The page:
A few weeks ago, after I gave a presentation on the opportunities and challenges of the portfolio model, a charter school proponent asked me, “Robin, do you really believe districts can innovate?”
One jolting result from the generally sobering New York State Common Core test results was that charter schools fared worse than previously when compared to other New York public schools. Although student background was not taken into account, many New York charter schools’ proficiency scores were simply not as impressive as on other exams. Critics say this is proof that much-touted high-performing charters are simply fact-drilling credit mills, built to raise scores on outmoded tests.
Fourth in a CRPE Blog Series on Education Governance as a Civic Enterprise
Those who have done well under traditional school governance systems are frightened by the ideas of families choosing their schools, schools controlling their own budgets and staffing, and meaningful accountability structures encompassing all schools. When people see disadvantaged kids getting access to better schools and teachers being able to choose their colleagues, opposition may wane. But when leaders change, reforms—even when they’re working—are vulnerable.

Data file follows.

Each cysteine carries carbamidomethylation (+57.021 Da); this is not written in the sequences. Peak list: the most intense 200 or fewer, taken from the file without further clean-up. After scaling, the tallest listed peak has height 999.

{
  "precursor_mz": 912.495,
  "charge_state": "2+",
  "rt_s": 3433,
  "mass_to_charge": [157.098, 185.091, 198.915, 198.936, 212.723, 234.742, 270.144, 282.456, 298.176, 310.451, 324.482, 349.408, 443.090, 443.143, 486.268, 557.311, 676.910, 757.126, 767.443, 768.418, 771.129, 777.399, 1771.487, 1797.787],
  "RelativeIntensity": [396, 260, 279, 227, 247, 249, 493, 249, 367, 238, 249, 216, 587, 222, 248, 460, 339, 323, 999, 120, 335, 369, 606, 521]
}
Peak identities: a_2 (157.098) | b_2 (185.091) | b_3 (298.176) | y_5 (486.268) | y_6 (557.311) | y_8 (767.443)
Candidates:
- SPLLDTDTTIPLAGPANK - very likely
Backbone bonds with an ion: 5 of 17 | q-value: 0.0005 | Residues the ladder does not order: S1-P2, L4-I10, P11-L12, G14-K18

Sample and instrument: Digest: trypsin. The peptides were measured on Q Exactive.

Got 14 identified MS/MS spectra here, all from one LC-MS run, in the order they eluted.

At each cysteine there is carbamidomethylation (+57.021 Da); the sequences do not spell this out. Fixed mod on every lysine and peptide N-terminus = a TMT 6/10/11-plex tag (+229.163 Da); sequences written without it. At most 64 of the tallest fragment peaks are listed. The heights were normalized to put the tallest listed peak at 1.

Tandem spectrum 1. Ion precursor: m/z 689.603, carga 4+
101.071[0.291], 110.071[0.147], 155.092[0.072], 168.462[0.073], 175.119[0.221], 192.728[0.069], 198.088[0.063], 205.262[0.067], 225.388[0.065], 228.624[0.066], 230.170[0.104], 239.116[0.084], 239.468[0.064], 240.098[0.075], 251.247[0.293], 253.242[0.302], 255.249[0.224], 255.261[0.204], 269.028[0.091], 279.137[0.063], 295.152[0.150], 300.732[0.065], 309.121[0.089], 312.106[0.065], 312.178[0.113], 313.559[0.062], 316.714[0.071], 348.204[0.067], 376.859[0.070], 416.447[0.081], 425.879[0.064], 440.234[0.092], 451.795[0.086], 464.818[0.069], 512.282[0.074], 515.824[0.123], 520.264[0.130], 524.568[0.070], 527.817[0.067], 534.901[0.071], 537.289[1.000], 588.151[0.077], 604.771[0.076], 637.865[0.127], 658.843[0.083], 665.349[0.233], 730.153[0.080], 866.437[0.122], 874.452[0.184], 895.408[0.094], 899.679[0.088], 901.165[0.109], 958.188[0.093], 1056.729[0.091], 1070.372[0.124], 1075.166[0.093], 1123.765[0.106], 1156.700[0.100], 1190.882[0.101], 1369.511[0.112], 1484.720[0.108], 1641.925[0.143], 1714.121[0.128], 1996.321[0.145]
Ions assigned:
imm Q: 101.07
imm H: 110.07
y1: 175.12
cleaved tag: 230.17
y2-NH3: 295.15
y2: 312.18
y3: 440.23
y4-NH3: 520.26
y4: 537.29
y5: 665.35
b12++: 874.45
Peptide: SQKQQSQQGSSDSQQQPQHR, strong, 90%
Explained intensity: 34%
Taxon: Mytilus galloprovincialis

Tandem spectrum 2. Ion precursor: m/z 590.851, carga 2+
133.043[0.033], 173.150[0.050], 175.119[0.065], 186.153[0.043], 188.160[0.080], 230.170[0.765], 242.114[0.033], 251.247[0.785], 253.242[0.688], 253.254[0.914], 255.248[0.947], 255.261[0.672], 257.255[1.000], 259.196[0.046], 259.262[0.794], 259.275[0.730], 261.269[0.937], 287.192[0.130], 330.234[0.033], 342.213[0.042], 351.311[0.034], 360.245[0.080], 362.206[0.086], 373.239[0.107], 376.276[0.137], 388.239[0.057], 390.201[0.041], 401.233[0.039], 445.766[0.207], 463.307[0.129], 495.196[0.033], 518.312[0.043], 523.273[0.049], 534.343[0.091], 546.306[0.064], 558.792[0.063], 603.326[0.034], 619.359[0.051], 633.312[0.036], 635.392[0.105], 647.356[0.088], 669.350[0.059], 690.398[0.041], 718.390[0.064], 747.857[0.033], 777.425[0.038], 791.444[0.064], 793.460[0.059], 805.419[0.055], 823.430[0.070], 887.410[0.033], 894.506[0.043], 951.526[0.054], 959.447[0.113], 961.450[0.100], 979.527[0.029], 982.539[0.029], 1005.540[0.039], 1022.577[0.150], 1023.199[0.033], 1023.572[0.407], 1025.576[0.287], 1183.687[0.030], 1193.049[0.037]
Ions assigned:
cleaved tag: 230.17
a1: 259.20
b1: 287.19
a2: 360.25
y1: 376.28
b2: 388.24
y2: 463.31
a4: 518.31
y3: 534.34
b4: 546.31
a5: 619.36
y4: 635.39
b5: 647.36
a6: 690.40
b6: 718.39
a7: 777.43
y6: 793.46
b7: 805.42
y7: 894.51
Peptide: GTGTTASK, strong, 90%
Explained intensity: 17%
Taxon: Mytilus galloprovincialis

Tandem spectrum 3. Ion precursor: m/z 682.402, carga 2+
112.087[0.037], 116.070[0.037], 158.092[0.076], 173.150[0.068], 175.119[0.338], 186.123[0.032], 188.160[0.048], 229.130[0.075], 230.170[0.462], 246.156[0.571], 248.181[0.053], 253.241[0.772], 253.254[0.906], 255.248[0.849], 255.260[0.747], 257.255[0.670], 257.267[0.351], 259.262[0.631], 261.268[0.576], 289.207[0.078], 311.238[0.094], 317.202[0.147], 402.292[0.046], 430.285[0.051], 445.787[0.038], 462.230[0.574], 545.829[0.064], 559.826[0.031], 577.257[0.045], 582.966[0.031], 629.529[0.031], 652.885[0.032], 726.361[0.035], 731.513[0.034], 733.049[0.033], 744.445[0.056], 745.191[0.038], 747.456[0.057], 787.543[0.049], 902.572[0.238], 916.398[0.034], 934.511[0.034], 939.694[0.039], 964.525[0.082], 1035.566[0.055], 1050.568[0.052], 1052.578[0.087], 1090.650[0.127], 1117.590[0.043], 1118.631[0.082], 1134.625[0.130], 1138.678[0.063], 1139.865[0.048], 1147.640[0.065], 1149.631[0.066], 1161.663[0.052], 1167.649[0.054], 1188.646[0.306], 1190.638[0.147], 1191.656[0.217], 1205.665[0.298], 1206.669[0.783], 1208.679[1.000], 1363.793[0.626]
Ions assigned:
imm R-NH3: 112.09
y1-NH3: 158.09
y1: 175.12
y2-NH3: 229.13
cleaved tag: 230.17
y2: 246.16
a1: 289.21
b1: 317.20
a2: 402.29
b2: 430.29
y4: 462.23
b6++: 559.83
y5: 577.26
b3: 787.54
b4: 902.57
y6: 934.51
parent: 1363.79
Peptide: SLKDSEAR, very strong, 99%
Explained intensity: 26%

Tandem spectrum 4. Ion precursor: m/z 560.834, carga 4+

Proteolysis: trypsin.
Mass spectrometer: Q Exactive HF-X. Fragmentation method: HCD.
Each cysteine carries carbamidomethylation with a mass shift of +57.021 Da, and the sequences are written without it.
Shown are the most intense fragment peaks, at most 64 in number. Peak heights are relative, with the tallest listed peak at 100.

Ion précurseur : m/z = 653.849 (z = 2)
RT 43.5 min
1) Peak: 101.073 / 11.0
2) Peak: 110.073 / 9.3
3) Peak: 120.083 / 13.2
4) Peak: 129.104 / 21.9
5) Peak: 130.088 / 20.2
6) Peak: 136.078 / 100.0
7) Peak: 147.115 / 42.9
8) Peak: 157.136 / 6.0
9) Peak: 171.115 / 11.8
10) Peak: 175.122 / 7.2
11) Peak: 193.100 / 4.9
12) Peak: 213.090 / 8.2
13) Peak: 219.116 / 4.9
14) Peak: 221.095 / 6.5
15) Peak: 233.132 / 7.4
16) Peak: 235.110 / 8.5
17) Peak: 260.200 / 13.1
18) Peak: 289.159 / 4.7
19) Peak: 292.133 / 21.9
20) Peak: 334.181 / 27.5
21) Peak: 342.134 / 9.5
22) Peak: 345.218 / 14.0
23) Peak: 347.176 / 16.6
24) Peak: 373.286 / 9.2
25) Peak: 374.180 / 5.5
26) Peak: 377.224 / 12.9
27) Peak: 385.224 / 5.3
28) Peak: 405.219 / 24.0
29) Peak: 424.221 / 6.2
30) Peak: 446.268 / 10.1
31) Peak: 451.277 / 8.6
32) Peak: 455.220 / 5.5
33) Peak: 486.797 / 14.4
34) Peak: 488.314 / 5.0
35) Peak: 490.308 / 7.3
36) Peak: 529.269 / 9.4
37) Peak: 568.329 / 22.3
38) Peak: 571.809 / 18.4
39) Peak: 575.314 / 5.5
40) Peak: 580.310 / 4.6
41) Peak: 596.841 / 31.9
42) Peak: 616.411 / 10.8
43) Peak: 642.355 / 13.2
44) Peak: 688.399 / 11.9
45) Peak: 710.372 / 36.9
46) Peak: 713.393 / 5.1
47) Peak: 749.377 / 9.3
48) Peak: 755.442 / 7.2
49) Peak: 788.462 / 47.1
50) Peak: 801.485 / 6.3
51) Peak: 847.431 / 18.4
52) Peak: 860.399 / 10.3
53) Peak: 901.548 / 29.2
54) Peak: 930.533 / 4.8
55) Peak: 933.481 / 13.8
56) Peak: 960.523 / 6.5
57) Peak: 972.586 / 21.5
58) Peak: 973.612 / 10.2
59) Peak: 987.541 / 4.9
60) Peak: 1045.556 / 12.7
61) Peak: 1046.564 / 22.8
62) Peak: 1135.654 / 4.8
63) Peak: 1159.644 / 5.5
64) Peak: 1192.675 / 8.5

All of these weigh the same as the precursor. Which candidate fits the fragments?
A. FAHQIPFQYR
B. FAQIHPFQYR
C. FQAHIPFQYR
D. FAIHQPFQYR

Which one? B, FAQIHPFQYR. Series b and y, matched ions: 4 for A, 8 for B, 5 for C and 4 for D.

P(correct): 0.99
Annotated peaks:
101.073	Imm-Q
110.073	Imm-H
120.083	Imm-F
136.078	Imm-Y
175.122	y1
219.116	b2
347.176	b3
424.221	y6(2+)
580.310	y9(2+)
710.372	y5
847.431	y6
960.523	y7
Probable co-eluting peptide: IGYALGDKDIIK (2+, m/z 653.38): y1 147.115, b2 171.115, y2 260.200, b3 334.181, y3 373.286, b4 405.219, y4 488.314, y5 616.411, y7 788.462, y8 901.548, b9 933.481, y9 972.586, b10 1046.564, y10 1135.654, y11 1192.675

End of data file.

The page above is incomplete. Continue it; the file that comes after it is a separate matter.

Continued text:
Third in a CRPE Blog Series on Education Governance as a Civic Enterprise
Second in a CRPE Blog Series on Education Governance as a Civic Enterprise
Educators often let me know they are passionately opposed to charter schools. “If freedom is so good for schools,” they ask, “then why not give it to all of them, not just charter schools?”
First in a CRPE Blog Series on Education Governance as a Civic Enterprise
Those of you who follow CRPE’s work know that we have long been a leading source of ideas about new approaches to public oversight of schools. One of our core beliefs regarding governance is that public schools can, and should, be given the freedom to solve problems and innovate while still being held accountable for equity and high performance.